On this page...
Gemstones are formed below the Earth's surface and can sometimes show traces of other minerals, called inclusions.
Gemstones are a product of the earth. Some, like diamond and zircon, were formed deep in the earth and brought to the surface by explosions of molten rock. Many, like topaz, tourmaline and aquamarine, crystallised slowly from hot fluids and gases as they cooled and solidified, far below the surface of the earth. Others formed from liquids filtered into cracks and pockets in rock, like Australian opal. Some, like garnet and jade, formed when rocks were heated and pressurised by earth movements, and recombined to form new, different minerals.
Most minerals contain visible traces of their genesis - perhaps tiny crystals of other minerals that were caught up in the growth of the larger host crystal, or formed simultaneously as it grew, internal fractures that have been partially healed during growth, or traces of earlier growth stages, marked by zoning. Gemmologists use the word inclusions to describe these and other internal phenomena.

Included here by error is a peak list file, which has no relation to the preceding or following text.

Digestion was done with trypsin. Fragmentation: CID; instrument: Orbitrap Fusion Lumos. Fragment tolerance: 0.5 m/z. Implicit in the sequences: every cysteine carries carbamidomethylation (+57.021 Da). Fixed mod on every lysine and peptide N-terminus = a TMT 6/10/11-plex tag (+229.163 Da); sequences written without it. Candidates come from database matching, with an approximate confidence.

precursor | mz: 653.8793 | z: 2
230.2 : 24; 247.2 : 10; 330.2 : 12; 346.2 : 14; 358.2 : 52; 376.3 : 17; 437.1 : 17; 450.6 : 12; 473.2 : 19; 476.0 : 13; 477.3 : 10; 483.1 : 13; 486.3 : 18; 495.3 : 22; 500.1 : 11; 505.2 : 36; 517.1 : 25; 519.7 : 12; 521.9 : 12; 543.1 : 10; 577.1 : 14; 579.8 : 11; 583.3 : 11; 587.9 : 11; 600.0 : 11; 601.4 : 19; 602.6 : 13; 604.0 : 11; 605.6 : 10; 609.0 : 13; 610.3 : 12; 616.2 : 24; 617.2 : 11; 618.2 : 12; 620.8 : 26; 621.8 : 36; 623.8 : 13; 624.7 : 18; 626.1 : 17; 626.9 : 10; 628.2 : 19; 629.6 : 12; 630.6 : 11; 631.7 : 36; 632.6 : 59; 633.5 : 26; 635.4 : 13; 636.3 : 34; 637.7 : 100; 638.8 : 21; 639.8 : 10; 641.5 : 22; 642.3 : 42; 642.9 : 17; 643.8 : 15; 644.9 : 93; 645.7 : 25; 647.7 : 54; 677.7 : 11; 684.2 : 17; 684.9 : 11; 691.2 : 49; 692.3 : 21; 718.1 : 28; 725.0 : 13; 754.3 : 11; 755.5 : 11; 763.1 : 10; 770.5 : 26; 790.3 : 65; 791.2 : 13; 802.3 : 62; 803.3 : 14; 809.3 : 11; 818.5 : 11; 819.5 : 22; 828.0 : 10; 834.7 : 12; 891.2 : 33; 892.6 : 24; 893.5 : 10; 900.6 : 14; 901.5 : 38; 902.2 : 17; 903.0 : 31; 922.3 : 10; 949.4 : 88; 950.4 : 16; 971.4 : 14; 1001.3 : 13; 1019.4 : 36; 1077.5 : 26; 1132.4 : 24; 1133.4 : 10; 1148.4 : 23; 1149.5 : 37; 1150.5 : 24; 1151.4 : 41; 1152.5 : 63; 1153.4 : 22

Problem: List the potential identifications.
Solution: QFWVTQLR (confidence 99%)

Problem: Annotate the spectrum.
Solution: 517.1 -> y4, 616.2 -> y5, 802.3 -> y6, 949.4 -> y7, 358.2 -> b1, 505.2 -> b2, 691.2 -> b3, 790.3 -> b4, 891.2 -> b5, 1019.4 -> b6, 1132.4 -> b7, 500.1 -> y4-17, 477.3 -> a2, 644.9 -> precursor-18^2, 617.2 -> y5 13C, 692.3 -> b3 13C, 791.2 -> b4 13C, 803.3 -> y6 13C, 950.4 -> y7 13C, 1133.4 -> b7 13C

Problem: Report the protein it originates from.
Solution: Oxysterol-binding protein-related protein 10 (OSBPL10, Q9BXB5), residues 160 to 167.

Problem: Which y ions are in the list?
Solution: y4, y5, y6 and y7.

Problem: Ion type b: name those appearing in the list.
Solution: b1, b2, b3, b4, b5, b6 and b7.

Inclusions in a gemstone, viewed through a microscope or a 10x loupe, can give information about the geological environment in which the mineral was formed.
Inclusions can sometimes identify gemstones and they can prove whether the stone is natural or synthetic. Inclusions can also tell us where a gemstone comes from. For example, the hairs in an amber bead blew into the sticky resin from an oak tree flower in Spring or early Summer, in the Baltic Sea region, 20 - 40 million years ago.
Gemstone inclusions are beautiful and interesting.
Some gemstones rely on their inclusions for their effect, like aventurine quartz, or star sapphires. Green aventurine quartz is actually colourless quartzite, filled with tiny flakes of green fuchsite mica that lend it colour.
Star sapphires are filled with elongated crystals of rutile (often called 'silk') arranged in three directions parallel to the faces of the hexagonal prism. When such a stone is cut in a dome shape, with its base parallel to the basal plane of the crystal, a six-pointed star (or sometimes a twelve-pointed one) is seen in the reflected light of the sun or a spotlight.